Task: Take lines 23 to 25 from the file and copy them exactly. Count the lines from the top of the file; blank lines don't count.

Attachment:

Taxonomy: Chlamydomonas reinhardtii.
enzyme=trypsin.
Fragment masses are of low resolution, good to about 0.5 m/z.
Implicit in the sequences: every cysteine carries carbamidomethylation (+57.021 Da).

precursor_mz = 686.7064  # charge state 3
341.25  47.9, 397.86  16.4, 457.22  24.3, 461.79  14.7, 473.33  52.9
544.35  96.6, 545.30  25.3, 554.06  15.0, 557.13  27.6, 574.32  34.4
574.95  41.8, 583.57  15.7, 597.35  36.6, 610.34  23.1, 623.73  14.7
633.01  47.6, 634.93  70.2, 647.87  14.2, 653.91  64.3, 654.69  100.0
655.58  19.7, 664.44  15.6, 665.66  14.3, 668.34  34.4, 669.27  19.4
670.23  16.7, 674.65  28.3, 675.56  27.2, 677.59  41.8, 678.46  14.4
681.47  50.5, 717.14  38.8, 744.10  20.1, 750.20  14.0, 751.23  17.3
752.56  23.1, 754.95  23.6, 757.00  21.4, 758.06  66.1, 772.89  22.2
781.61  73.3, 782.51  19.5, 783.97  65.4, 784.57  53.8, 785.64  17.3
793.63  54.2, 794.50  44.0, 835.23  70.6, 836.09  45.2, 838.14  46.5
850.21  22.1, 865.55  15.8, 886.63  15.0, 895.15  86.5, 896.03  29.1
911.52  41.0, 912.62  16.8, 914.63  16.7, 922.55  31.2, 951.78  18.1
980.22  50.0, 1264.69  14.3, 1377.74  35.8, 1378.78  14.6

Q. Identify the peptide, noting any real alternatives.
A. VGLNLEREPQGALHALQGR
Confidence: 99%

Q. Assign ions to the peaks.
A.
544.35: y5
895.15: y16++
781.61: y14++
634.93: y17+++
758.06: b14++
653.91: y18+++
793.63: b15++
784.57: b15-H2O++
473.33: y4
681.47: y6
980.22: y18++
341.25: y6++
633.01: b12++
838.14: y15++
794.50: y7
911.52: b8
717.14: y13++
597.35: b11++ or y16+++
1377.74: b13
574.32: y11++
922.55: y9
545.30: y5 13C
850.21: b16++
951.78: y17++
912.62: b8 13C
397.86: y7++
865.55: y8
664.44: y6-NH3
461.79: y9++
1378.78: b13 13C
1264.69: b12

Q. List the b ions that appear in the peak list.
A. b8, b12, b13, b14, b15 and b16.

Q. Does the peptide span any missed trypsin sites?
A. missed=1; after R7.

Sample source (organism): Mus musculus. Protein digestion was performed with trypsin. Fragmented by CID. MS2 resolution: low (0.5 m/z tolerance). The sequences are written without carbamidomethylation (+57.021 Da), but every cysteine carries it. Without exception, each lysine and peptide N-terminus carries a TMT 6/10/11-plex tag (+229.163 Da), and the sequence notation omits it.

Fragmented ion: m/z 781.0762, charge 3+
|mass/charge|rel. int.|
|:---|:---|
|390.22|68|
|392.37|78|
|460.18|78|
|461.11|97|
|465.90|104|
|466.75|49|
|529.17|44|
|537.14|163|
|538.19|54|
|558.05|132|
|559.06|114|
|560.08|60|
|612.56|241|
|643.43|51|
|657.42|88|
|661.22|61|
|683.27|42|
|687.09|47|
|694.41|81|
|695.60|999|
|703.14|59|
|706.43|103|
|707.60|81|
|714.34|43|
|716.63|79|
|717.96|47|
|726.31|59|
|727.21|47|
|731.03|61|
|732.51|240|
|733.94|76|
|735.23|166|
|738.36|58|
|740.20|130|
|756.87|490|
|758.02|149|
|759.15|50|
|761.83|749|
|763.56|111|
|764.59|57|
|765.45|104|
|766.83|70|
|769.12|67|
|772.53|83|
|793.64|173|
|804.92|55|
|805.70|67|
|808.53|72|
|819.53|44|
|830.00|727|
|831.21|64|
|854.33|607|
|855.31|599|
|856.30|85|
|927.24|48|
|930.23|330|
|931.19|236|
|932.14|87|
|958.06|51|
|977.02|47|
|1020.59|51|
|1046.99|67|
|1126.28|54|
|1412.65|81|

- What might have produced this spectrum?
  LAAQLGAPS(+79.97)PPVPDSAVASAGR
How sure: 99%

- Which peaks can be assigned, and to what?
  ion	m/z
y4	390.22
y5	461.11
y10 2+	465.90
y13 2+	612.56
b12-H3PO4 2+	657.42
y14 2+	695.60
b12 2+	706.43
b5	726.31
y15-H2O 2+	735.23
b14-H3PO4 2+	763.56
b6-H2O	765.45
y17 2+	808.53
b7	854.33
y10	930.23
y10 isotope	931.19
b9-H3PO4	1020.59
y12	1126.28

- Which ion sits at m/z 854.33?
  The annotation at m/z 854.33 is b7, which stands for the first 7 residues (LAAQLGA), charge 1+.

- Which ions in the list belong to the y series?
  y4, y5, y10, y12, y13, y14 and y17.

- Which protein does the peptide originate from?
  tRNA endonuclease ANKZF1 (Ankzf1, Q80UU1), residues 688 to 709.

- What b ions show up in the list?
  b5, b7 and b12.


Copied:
A.
544.35: y5
895.15: y16++